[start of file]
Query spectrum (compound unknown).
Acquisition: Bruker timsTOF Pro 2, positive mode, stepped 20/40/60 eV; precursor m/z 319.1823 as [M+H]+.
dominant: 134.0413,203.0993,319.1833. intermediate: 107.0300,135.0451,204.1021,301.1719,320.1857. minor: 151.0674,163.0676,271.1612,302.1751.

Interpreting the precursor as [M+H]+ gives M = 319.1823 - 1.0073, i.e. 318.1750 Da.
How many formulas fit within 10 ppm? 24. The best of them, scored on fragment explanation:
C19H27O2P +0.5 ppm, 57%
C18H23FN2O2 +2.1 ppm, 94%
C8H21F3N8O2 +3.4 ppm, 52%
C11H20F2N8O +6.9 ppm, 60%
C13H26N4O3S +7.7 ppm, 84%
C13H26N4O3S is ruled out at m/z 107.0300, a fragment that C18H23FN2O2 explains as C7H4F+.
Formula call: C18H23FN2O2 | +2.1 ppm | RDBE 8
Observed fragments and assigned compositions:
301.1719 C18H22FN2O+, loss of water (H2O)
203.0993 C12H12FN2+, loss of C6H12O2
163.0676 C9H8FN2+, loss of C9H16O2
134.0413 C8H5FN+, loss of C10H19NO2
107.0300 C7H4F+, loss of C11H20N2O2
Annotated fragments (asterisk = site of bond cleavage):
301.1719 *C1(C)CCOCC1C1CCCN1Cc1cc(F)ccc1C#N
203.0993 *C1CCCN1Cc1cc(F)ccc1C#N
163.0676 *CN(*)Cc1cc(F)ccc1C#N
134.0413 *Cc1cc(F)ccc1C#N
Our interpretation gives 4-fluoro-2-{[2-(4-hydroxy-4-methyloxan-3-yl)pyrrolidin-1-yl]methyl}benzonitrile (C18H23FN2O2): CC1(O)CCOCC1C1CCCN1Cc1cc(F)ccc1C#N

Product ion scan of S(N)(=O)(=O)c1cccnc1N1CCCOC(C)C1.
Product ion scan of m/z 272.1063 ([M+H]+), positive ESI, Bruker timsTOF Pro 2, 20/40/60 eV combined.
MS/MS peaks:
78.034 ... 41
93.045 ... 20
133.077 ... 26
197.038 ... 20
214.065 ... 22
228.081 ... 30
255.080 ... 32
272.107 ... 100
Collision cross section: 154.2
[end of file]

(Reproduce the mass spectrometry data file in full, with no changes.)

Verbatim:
Query spectrum (compound unknown).
Acquisition: Bruker timsTOF Pro 2, positive mode, stepped 20/40/60 eV; precursor m/z 319.1823 as [M+H]+.
dominant: 134.0413,203.0993,319.1833. intermediate: 107.0300,135.0451,204.1021,301.1719,320.1857. minor: 151.0674,163.0676,271.1612,302.1751.

Interpreting the precursor as [M+H]+ gives M = 319.1823 - 1.0073, i.e. 318.1750 Da.
How many formulas fit within 10 ppm? 24. The best of them, scored on fragment explanation:
C19H27O2P +0.5 ppm, 57%
C18H23FN2O2 +2.1 ppm, 94%
C8H21F3N8O2 +3.4 ppm, 52%
C11H20F2N8O +6.9 ppm, 60%
C13H26N4O3S +7.7 ppm, 84%
C13H26N4O3S is ruled out at m/z 107.0300, a fragment that C18H23FN2O2 explains as C7H4F+.
Formula call: C18H23FN2O2 | +2.1 ppm | RDBE 8
Observed fragments and assigned compositions:
301.1719 C18H22FN2O+, loss of water (H2O)
203.0993 C12H12FN2+, loss of C6H12O2
163.0676 C9H8FN2+, loss of C9H16O2
134.0413 C8H5FN+, loss of C10H19NO2
107.0300 C7H4F+, loss of C11H20N2O2
Annotated fragments (asterisk = site of bond cleavage):
301.1719 *C1(C)CCOCC1C1CCCN1Cc1cc(F)ccc1C#N
203.0993 *C1CCCN1Cc1cc(F)ccc1C#N
163.0676 *CN(*)Cc1cc(F)ccc1C#N
134.0413 *Cc1cc(F)ccc1C#N
Our interpretation gives 4-fluoro-2-{[2-(4-hydroxy-4-methyloxan-3-yl)pyrrolidin-1-yl]methyl}benzonitrile (C18H23FN2O2): CC1(O)CCOCC1C1CCCN1Cc1cc(F)ccc1C#N

Product ion scan of S(N)(=O)(=O)c1cccnc1N1CCCOC(C)C1.
Product ion scan of m/z 272.1063 ([M+H]+), positive ESI, Bruker timsTOF Pro 2, 20/40/60 eV combined.
MS/MS peaks:
78.034 ... 41
93.045 ... 20
133.077 ... 26
197.038 ... 20
214.065 ... 22
228.081 ... 30
255.080 ... 32
272.107 ... 100
Collision cross section: 154.2